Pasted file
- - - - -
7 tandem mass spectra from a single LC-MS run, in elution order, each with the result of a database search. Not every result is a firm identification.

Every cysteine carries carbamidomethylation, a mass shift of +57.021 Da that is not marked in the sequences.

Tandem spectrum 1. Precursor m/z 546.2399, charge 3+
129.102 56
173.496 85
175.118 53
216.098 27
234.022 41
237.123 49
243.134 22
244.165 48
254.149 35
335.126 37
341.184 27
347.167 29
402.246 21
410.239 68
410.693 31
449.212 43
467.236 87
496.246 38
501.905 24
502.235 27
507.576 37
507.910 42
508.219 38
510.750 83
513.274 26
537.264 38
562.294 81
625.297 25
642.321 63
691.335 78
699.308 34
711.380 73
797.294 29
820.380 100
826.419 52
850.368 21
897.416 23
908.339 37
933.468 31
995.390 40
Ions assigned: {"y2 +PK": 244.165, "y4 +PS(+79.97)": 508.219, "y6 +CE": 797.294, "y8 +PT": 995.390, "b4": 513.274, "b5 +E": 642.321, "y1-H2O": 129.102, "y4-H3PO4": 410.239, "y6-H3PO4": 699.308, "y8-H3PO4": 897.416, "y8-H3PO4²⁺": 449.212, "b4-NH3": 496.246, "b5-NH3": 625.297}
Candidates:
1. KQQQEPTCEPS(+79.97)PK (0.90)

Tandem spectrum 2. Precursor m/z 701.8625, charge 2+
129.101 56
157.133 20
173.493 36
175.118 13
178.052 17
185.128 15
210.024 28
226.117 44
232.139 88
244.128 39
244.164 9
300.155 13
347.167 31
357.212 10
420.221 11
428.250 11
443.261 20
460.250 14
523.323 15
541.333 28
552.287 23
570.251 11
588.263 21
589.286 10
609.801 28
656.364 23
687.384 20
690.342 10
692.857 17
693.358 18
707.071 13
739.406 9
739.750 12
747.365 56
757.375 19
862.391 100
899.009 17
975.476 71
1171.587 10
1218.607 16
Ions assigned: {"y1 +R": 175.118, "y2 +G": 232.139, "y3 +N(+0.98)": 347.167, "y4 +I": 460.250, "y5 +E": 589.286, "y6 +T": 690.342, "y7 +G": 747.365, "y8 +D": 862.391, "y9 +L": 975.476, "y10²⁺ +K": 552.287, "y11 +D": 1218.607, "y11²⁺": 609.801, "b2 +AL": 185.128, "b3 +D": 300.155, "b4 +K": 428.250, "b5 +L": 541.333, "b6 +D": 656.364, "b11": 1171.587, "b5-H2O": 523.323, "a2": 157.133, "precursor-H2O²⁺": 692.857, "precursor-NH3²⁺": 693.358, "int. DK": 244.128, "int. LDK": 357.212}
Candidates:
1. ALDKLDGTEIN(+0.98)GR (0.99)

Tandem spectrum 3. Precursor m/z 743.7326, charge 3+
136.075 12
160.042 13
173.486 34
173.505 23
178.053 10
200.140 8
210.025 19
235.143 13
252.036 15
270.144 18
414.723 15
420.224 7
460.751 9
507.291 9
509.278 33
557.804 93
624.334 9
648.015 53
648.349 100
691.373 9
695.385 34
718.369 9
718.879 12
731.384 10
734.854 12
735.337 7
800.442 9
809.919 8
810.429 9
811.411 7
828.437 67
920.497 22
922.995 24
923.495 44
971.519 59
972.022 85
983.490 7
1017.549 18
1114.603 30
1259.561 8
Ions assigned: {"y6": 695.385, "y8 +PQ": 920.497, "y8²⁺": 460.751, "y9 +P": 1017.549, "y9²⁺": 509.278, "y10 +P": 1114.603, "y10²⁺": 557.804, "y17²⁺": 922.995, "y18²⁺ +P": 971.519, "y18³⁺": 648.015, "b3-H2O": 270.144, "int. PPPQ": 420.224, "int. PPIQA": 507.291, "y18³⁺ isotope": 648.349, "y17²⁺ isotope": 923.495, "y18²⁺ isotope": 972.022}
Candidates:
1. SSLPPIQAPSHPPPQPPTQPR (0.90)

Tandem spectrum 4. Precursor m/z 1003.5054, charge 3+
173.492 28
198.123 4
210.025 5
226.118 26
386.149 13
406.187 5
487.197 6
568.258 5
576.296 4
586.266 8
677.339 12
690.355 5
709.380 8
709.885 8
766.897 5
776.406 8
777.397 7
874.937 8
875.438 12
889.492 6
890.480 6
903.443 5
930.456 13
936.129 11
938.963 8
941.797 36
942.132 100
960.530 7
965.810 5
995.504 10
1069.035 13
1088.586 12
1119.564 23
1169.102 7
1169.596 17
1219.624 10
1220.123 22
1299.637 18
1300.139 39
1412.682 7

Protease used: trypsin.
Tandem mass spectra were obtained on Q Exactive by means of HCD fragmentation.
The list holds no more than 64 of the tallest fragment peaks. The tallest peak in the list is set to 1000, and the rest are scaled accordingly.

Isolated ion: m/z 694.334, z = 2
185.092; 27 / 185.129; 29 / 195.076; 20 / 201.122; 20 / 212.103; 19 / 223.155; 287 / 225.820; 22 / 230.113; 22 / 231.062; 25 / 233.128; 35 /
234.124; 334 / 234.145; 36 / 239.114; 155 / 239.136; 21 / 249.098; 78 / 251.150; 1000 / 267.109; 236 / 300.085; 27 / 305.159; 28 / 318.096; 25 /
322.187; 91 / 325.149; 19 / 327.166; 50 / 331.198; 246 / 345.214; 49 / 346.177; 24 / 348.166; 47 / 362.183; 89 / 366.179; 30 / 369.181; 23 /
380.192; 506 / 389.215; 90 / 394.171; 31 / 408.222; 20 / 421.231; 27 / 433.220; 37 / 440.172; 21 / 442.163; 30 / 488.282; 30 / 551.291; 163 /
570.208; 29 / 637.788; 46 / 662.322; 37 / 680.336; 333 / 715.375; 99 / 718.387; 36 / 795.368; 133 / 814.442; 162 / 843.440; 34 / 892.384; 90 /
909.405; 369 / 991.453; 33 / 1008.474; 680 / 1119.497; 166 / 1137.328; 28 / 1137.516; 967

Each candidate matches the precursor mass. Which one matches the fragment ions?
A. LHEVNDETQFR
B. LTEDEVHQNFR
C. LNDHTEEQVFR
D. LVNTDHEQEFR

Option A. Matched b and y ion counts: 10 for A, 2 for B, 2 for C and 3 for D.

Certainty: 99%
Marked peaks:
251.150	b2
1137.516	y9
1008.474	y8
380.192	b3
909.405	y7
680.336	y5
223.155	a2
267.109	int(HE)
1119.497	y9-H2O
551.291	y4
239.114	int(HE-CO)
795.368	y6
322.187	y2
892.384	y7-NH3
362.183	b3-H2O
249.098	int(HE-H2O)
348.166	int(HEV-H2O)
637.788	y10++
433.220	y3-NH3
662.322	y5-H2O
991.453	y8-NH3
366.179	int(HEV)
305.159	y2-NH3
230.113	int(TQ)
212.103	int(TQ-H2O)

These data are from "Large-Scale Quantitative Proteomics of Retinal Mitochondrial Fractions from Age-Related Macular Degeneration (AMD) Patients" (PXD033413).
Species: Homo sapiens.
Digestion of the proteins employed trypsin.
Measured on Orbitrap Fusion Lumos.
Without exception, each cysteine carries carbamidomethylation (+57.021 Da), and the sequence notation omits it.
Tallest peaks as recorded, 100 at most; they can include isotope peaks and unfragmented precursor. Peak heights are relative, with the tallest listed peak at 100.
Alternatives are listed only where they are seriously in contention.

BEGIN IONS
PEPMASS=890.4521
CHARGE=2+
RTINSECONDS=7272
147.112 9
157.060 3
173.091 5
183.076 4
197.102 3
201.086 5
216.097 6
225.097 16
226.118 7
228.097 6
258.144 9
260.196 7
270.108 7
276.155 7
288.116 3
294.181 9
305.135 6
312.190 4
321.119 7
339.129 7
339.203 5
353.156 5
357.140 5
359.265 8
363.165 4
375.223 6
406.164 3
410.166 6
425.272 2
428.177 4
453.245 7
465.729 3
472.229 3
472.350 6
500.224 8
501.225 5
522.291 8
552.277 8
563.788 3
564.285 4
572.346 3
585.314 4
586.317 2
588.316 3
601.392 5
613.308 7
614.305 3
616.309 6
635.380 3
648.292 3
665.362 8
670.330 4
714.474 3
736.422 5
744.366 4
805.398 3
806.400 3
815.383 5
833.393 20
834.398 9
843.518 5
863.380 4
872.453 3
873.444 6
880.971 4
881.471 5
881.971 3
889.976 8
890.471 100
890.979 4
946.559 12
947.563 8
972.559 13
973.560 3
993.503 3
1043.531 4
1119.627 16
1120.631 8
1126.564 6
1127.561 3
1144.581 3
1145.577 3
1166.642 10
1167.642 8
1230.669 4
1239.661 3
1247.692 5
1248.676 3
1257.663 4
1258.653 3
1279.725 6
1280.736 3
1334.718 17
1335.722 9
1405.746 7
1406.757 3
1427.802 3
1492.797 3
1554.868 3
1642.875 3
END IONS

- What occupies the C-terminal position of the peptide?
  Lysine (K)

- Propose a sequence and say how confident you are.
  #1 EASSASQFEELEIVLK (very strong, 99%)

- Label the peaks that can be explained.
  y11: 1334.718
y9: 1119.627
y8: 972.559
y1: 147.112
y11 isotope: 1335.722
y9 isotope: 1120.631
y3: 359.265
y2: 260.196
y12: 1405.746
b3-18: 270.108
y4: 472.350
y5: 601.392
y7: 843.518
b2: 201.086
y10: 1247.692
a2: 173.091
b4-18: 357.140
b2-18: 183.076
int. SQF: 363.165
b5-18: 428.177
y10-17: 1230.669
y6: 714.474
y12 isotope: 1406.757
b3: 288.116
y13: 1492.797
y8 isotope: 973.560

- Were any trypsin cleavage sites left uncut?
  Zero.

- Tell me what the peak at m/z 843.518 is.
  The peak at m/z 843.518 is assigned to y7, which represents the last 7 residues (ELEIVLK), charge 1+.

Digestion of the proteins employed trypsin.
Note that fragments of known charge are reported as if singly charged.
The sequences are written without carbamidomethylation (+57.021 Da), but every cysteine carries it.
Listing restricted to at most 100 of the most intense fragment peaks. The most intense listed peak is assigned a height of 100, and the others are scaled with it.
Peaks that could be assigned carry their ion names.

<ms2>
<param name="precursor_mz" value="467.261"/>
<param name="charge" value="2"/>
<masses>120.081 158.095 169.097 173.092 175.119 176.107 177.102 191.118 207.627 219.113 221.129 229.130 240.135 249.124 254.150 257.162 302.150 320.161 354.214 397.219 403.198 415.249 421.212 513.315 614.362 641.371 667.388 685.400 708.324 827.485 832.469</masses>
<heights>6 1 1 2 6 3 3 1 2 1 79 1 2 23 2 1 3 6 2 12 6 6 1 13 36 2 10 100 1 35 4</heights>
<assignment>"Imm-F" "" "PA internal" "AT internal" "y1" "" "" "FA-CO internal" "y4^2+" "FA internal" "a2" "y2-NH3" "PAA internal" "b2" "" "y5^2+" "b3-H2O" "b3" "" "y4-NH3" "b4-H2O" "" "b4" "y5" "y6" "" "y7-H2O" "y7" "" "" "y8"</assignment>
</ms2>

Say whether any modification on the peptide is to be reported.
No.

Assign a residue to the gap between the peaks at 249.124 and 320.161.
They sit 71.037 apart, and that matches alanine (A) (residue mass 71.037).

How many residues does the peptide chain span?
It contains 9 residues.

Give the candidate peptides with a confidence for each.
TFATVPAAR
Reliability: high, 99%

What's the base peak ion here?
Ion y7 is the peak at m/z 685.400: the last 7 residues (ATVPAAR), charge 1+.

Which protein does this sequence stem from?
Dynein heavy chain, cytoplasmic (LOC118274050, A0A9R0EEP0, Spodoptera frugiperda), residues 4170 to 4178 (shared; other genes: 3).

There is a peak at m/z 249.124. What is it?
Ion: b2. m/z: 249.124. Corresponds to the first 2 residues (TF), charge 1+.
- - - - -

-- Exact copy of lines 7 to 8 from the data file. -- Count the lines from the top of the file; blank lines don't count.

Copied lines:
216.098 27
234.022 41